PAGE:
Have you been told that you need a knee replacement in the very near future?


By now you may have had knee pain for a very long time due to knee osteoarthritis (OA)  or a previous knee injury. 


Do you know why you need a knee replacement and what it means? 


Let me explain what knee OA is and how it affects your knee. Knee ware and tare is more common with age, and it makes a lot of sense because of the amount of activity it has been through all its life! Generally, knee OA occurs due to a loss of amount of cartilage. The cartilage is responsible for absorbing shock through the knees as you move, so there is no wonder that you will have discomfort and inflammation.


The reason for your knee replacement is to remove the diseased cartilage and replace the joint to restore normal knee movement with no pain.  There are several ways to manage the knee pain while waiting for your knee replacement – we call this ‘prehabilitation’. 



  • Have you tried to manage your weight to reduce load on your knees? 


Aim to keep your BMI below 30 – this will help reduce pressure on the knees and reduce inflammation. Studies show that decreasing you weight by one kilogram can reduce the load on your knee joint by 1.81 kg. Losing some weight may help to reduce your stay in the hospital post-surgery too!



  • How tight are your calf, hamstrings and quads?


When the muscles supporting the knee joint become tight, our body starts to load differently as the force placed through the muscles are altered with movement. As a result, we may start moving differently. It is important to keep these supporting muscles mobile to allow the knees to mechanically move in the most efficient way possible. Improved mobility will allow for improved function post-surgery too!


  1. Are you currently doing any strength training for your knees?
    By engaging in resistance strength exercise, you will prepare your body for optimal strength post-surgery. Practice specific exercises to assist with activities of daily living, especially to load muscles of the thigh, calf, hamstrings and hips. A progressive strength program can be completed 3 non-consecutive days a week Learning to use mobility aids and strategies to climb up and down the stairs or getting up and down from a chair will also help improve your function post-surgery.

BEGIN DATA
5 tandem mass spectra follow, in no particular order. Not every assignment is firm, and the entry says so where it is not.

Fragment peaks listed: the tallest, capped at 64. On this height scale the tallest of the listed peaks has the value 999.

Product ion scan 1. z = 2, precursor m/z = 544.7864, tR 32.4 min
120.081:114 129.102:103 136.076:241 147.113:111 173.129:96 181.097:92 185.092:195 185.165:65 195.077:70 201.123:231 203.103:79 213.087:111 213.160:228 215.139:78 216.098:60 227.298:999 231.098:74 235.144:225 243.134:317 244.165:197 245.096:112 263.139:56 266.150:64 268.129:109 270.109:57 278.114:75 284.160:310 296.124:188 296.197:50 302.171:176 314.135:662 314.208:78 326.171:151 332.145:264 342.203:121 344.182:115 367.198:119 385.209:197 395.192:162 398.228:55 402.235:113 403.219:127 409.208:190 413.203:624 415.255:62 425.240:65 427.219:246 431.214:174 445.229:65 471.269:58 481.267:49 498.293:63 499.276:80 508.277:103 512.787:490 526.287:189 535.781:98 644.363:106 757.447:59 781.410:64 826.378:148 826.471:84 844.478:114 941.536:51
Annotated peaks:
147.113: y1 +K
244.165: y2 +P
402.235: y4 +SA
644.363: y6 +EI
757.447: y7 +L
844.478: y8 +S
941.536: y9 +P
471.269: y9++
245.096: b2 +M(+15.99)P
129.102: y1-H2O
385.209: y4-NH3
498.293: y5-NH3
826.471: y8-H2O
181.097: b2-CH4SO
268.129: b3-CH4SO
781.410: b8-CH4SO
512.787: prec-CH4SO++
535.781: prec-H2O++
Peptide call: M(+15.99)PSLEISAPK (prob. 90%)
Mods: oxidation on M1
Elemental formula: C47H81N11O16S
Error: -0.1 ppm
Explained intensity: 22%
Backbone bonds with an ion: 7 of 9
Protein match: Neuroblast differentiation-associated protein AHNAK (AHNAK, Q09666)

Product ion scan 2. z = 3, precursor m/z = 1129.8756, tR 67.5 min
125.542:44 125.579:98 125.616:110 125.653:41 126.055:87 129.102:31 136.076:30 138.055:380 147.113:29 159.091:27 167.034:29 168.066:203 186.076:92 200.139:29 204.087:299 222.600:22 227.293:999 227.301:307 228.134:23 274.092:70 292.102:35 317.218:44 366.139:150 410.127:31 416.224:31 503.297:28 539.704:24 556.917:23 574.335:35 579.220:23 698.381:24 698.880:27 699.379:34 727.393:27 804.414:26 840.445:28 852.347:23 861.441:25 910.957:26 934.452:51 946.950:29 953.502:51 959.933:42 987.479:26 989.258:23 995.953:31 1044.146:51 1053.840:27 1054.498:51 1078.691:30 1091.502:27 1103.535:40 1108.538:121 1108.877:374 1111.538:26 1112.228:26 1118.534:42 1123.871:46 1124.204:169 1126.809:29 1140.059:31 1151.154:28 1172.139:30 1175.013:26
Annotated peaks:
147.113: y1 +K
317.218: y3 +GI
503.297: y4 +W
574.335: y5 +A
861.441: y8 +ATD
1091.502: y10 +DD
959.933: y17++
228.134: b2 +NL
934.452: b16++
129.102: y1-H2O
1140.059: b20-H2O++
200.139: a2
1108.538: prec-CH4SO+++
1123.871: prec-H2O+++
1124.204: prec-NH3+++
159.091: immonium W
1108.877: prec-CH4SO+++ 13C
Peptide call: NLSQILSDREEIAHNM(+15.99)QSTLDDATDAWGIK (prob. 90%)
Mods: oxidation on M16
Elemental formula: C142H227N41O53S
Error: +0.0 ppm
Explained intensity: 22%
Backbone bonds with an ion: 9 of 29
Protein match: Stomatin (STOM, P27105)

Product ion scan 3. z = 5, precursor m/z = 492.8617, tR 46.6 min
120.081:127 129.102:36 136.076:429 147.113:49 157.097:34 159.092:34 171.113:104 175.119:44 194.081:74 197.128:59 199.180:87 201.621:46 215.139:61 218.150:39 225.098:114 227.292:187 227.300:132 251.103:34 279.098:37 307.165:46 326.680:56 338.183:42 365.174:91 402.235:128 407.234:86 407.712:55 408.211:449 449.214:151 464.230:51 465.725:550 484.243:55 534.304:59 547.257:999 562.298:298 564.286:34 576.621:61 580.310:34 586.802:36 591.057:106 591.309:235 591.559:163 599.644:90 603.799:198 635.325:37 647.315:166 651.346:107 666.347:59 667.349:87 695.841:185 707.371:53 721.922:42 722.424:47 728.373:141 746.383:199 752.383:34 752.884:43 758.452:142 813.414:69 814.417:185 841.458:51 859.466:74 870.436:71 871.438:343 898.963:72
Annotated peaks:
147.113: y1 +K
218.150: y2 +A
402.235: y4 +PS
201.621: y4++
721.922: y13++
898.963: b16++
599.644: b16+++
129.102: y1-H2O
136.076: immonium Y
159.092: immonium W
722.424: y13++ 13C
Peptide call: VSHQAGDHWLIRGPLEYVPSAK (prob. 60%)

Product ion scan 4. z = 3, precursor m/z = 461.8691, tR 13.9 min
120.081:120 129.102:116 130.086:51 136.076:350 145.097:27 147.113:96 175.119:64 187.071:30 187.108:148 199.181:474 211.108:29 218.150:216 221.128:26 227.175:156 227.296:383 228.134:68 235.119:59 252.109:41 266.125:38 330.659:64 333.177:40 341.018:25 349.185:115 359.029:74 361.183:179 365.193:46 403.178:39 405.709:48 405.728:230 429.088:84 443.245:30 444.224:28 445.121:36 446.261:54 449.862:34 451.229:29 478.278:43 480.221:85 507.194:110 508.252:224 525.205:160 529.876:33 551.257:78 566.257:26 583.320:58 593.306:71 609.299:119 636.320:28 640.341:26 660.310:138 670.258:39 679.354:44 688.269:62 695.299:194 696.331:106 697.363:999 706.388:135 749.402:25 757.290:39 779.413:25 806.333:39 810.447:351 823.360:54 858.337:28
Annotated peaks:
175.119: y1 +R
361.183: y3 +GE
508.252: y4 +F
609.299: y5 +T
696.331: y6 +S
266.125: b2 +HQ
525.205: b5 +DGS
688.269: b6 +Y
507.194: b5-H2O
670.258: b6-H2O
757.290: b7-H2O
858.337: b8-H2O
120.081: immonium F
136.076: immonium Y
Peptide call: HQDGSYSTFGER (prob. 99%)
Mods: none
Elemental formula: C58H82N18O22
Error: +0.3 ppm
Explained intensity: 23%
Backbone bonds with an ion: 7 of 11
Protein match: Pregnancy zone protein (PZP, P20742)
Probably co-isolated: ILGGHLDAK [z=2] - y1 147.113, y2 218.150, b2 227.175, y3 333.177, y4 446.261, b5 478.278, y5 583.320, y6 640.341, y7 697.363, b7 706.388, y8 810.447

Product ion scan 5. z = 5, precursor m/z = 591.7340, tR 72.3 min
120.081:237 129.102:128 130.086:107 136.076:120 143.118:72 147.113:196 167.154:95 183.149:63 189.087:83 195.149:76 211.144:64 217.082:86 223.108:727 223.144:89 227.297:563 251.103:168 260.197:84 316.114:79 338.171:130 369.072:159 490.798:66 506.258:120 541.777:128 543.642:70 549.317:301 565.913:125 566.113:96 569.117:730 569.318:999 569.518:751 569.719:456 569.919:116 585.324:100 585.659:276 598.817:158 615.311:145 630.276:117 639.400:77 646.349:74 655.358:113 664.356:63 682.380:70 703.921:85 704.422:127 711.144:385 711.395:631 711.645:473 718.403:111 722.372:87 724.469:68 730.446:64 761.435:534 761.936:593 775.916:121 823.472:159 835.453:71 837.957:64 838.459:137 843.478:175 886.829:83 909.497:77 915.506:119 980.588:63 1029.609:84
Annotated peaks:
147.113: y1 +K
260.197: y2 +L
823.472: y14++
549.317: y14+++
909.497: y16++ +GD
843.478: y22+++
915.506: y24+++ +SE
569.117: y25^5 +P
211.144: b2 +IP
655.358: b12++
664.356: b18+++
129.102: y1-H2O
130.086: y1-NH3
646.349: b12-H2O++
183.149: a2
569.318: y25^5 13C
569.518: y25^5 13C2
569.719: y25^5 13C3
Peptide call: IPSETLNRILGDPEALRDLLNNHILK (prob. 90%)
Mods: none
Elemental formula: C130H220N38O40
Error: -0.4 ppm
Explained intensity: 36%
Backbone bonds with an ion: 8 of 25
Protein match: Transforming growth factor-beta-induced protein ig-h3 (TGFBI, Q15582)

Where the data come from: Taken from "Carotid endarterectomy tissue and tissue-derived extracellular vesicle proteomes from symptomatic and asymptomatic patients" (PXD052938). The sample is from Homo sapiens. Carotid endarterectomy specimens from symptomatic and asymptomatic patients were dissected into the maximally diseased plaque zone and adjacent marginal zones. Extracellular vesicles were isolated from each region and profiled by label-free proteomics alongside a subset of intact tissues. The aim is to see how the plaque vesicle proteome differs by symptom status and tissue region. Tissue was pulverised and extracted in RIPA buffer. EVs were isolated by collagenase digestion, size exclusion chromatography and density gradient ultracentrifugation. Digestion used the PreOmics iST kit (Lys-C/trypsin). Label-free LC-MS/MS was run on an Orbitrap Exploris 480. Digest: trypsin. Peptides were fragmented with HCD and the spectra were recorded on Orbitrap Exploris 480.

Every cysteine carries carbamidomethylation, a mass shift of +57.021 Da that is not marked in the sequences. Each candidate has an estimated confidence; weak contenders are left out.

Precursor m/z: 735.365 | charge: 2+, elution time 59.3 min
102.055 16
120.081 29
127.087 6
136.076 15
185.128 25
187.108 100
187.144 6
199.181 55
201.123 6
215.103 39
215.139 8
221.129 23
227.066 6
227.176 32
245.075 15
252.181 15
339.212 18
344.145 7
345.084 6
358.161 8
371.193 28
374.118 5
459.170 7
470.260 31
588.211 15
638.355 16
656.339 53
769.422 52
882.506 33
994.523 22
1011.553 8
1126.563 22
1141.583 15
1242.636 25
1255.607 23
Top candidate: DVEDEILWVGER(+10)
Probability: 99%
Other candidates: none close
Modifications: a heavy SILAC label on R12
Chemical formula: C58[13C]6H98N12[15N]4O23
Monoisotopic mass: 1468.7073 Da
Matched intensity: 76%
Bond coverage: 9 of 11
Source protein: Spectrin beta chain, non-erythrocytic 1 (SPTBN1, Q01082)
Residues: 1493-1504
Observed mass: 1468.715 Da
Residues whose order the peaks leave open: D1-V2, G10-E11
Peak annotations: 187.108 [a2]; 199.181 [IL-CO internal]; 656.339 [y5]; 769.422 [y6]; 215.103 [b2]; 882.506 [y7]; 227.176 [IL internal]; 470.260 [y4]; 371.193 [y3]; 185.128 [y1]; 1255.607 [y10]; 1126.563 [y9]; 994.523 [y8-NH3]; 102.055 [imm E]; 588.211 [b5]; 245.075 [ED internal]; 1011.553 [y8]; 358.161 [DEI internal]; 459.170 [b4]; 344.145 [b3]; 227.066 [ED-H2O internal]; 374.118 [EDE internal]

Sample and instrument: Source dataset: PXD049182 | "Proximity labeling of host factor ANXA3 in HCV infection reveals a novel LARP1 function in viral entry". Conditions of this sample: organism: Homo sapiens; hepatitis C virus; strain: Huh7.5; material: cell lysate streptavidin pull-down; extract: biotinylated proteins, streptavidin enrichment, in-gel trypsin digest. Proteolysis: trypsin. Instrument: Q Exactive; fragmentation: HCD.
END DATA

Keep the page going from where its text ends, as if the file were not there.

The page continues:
• What are you doing to manage the knee inflammation?


Less pain, more gain! If your knees are feeling a little warm and look swollen, icing your knees to prevent further inflammation and reduce swelling (but no longer than 20 minutes at a time!). Nonsteroidal anti-inflammatory medication when needed is also helpful, along with Voltaren gel for short term relief.



  • Are your gluteal muscles firing? 


In other words, are your buttock muscles activated and taking you through your strides efficiently, so that your knees aren’t taking on all the load? The glutes help us to push our hips forward when we walk, or helps the thigh do the work when you get up from a chair, so when there is knee pain, you may start to move differently to take load off the knees. Having a strong buttock support will help prevent overcompensation, further deconditioning and support knee stability. 


Exercise prehabilitation for knee strength and mobility has proven to improve patient outcomes and function post knee surgery.


At Exercise For Life, our exercise physiologists will work with you and your knees to develop a program that will encourage re-training of the neuromuscular system, increase muscle mass and strength to help you load more efficiently, and regain confidence and trust in your knees again.


Visit our website or call to speak to one of our exercise physiologists today about how you can get started. There is never a better time!


Website: https://www.exerciseforlife.com.au/how-we-help/knee-pain/

Phone: (08) 9371 8563

Email: health@exerciseforlife.com.au


Previous Post
6 Reason Why Exercise Is So Important After Having a Stroke
Next Post
Exercise For Strong Bones
How to Manage Low Back Pain

How to Manage Low Back Pain

Millions of people suffer from low back pain, making even the simplest tasks difficult. LBP is quite common, with an estimated 70-85% of the population experiencing at least one episode…
Go To Post